Support the news
A longtime behavioral health program in Somerville for people with chronic mental illnesses closes Friday.
Riverside Community Care’s Somerville location, known as The Red House, provided group therapy and other activities for people with debilitating mental health issues.
The day treatment program run out of the old Victorian building on College Avenue was part of the Somerville Mental Health Association (SMHA). That organization merged with another organization, Riverside Community Care in June 2012, when the building was sold to pay of SMHA’s debts.
Riverside's vice president of behavioral health Paul Block says the Red House’s new landlord rented the building at a discounted rate for the past four years, before finally asking the program to vacate by this April. Block said Riverside had been looking for a new building — that was both affordable and could be renovated to meet regulations — for four years, but wasn't able to find a suitable replacement in the area.
"It wasn't close," Block said. "The landlord [for the Red House] was only charging us $11 a square foot. With that rate, we were still not breaking even with that program, but would have continued it anyway. But the buildings we looked at were in the $20 [per square foot] range, plus extra costs, plus whatever the renovation costs would have been, so more than double the cost."
Jessica Gutchess, the program director, says the Red House’s demise was the result of rising rents in Somerville and low reimbursement payments from MassHealth. Ppayments haven't increased since 2008, according to MassHealth spokesperson Michelle Hillman cited in the Boston Globe.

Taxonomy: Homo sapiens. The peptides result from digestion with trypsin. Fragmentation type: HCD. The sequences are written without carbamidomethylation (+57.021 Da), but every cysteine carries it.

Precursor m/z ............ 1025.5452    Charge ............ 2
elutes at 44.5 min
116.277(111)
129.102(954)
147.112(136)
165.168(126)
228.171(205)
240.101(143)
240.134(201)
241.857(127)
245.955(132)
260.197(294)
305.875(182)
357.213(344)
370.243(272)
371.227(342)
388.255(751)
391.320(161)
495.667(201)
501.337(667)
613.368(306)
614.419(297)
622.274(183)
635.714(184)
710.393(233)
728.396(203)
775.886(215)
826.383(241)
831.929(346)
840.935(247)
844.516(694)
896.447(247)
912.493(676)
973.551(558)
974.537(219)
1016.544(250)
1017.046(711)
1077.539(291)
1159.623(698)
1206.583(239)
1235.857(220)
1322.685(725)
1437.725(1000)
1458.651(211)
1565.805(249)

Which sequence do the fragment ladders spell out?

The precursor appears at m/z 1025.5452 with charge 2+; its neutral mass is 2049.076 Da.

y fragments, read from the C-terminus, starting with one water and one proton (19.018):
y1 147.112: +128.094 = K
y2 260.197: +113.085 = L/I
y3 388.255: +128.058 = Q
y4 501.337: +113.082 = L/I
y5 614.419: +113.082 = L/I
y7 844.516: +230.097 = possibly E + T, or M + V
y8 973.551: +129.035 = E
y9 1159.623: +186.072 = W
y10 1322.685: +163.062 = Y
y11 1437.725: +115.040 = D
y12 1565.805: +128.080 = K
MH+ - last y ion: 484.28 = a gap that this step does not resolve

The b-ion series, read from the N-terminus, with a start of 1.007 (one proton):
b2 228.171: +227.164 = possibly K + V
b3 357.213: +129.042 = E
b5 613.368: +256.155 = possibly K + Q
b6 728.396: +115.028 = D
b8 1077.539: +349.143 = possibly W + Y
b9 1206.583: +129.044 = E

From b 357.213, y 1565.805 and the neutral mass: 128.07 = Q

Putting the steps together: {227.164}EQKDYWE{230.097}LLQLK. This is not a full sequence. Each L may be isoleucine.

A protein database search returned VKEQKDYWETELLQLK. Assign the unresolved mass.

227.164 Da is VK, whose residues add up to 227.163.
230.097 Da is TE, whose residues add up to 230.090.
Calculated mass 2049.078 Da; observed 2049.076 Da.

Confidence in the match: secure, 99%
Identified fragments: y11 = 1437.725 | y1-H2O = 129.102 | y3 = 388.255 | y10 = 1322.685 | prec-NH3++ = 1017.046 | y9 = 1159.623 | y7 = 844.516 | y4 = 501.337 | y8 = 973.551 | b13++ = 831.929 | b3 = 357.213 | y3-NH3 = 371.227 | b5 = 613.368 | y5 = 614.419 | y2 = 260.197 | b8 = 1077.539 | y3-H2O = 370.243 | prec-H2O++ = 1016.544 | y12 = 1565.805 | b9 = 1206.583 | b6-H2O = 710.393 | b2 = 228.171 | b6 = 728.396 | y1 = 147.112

Block, the Riverside official, says the MassHealth reimbursements are "absolutely lower than necessary to make these programs sustainable." He says MassHealth payments range from $50 to $90 per patient per day at the day treatment program.
This year, the Globe reports, MassHealth increased payments for psychiatric day treatment for many patients. And, Block says, the Baker administration is reviewing the rates and may adjust them to make the programs more sustainable.
Gutchess said the nearly 50 regular clients who came to the Red House have been counseled and referred out to programs in neighboring cities. But she says the closure hasn’t been easy.
“We actually have had a few clients be hospitalized because the closing of the program is such a loss to them,” Gutchess said. “Some of the clients have said they only leave their homes to come to our program. So for a lot of people just getting out of their beds and coming to a place where they are known, where they are expected — it’s a life force.”
Gutchess, who joined SMHA in 2007, says the closure hasn't been easy for her either.
“It is such a unique and special community we have created over all of these years,” she said. “This was the great professional love of my life.”
Support the news